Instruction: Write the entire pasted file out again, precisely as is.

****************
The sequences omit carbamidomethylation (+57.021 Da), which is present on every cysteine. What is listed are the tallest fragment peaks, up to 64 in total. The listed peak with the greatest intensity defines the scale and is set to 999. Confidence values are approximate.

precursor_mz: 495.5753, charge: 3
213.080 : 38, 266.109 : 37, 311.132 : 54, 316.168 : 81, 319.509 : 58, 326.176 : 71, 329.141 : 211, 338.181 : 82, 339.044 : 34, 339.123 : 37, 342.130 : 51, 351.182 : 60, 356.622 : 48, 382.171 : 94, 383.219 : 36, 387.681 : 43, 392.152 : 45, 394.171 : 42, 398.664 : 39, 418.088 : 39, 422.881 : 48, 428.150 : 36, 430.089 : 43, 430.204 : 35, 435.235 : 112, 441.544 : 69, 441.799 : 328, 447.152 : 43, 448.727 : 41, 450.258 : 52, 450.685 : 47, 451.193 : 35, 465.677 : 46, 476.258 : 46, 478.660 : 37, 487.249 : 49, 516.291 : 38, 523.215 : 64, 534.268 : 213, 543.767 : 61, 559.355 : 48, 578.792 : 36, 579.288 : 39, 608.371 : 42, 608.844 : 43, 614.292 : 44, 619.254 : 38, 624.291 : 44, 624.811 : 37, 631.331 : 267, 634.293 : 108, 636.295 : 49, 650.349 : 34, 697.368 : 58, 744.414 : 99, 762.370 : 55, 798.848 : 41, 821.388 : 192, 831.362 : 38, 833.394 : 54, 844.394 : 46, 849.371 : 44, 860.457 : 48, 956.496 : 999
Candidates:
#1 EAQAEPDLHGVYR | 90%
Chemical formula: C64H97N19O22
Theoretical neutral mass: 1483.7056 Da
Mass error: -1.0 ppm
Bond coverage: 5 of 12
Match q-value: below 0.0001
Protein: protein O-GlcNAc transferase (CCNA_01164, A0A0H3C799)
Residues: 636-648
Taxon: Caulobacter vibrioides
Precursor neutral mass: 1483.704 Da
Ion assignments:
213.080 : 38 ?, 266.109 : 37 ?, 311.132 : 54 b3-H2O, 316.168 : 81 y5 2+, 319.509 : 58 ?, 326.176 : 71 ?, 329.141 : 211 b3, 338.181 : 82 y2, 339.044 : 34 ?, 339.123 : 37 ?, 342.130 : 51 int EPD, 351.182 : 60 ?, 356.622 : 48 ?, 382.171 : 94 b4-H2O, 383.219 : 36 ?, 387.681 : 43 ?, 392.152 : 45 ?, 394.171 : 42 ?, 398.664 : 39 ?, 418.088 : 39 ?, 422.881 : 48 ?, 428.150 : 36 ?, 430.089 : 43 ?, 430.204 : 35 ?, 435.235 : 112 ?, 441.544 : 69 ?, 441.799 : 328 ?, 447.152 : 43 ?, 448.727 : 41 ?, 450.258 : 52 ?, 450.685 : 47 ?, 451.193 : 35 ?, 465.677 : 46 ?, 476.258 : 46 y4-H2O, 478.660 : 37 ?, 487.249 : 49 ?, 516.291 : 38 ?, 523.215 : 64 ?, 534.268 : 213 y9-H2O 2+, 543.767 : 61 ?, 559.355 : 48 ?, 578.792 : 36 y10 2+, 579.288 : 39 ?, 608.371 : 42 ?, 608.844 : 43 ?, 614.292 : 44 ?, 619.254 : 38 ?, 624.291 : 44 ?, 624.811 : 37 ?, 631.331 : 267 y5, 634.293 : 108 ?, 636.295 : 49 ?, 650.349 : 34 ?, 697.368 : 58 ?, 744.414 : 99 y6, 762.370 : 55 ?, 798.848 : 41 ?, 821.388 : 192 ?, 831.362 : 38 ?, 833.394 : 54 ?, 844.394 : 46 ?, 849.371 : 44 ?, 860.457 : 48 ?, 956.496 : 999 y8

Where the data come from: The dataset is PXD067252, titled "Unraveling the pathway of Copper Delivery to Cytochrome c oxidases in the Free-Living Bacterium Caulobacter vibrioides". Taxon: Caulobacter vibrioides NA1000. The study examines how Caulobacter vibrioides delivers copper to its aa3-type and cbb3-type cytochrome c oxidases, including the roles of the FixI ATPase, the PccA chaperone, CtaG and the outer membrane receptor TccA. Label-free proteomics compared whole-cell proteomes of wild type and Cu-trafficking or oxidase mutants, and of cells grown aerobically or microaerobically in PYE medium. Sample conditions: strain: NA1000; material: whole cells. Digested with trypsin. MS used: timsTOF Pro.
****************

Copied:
The sequences omit carbamidomethylation (+57.021 Da), which is present on every cysteine. What is listed are the tallest fragment peaks, up to 64 in total. The listed peak with the greatest intensity defines the scale and is set to 999. Confidence values are approximate.

precursor_mz: 495.5753, charge: 3
213.080 : 38, 266.109 : 37, 311.132 : 54, 316.168 : 81, 319.509 : 58, 326.176 : 71, 329.141 : 211, 338.181 : 82, 339.044 : 34, 339.123 : 37, 342.130 : 51, 351.182 : 60, 356.622 : 48, 382.171 : 94, 383.219 : 36, 387.681 : 43, 392.152 : 45, 394.171 : 42, 398.664 : 39, 418.088 : 39, 422.881 : 48, 428.150 : 36, 430.089 : 43, 430.204 : 35, 435.235 : 112, 441.544 : 69, 441.799 : 328, 447.152 : 43, 448.727 : 41, 450.258 : 52, 450.685 : 47, 451.193 : 35, 465.677 : 46, 476.258 : 46, 478.660 : 37, 487.249 : 49, 516.291 : 38, 523.215 : 64, 534.268 : 213, 543.767 : 61, 559.355 : 48, 578.792 : 36, 579.288 : 39, 608.371 : 42, 608.844 : 43, 614.292 : 44, 619.254 : 38, 624.291 : 44, 624.811 : 37, 631.331 : 267, 634.293 : 108, 636.295 : 49, 650.349 : 34, 697.368 : 58, 744.414 : 99, 762.370 : 55, 798.848 : 41, 821.388 : 192, 831.362 : 38, 833.394 : 54, 844.394 : 46, 849.371 : 44, 860.457 : 48, 956.496 : 999
Candidates:
#1 EAQAEPDLHGVYR | 90%
Chemical formula: C64H97N19O22
Theoretical neutral mass: 1483.7056 Da
Mass error: -1.0 ppm
Bond coverage: 5 of 12
Match q-value: below 0.0001
Protein: protein O-GlcNAc transferase (CCNA_01164, A0A0H3C799)
Residues: 636-648
Taxon: Caulobacter vibrioides
Precursor neutral mass: 1483.704 Da
Ion assignments:
213.080 : 38 ?, 266.109 : 37 ?, 311.132 : 54 b3-H2O, 316.168 : 81 y5 2+, 319.509 : 58 ?, 326.176 : 71 ?, 329.141 : 211 b3, 338.181 : 82 y2, 339.044 : 34 ?, 339.123 : 37 ?, 342.130 : 51 int EPD, 351.182 : 60 ?, 356.622 : 48 ?, 382.171 : 94 b4-H2O, 383.219 : 36 ?, 387.681 : 43 ?, 392.152 : 45 ?, 394.171 : 42 ?, 398.664 : 39 ?, 418.088 : 39 ?, 422.881 : 48 ?, 428.150 : 36 ?, 430.089 : 43 ?, 430.204 : 35 ?, 435.235 : 112 ?, 441.544 : 69 ?, 441.799 : 328 ?, 447.152 : 43 ?, 448.727 : 41 ?, 450.258 : 52 ?, 450.685 : 47 ?, 451.193 : 35 ?, 465.677 : 46 ?, 476.258 : 46 y4-H2O, 478.660 : 37 ?, 487.249 : 49 ?, 516.291 : 38 ?, 523.215 : 64 ?, 534.268 : 213 y9-H2O 2+, 543.767 : 61 ?, 559.355 : 48 ?, 578.792 : 36 y10 2+, 579.288 : 39 ?, 608.371 : 42 ?, 608.844 : 43 ?, 614.292 : 44 ?, 619.254 : 38 ?, 624.291 : 44 ?, 624.811 : 37 ?, 631.331 : 267 y5, 634.293 : 108 ?, 636.295 : 49 ?, 650.349 : 34 ?, 697.368 : 58 ?, 744.414 : 99 y6, 762.370 : 55 ?, 798.848 : 41 ?, 821.388 : 192 ?, 831.362 : 38 ?, 833.394 : 54 ?, 844.394 : 46 ?, 849.371 : 44 ?, 860.457 : 48 ?, 956.496 : 999 y8

Where the data come from: The dataset is PXD067252, titled "Unraveling the pathway of Copper Delivery to Cytochrome c oxidases in the Free-Living Bacterium Caulobacter vibrioides". Taxon: Caulobacter vibrioides NA1000. The study examines how Caulobacter vibrioides delivers copper to its aa3-type and cbb3-type cytochrome c oxidases, including the roles of the FixI ATPase, the PccA chaperone, CtaG and the outer membrane receptor TccA. Label-free proteomics compared whole-cell proteomes of wild type and Cu-trafficking or oxidase mutants, and of cells grown aerobically or microaerobically in PYE medium. Sample conditions: strain: NA1000; material: whole cells. Digested with trypsin. MS used: timsTOF Pro.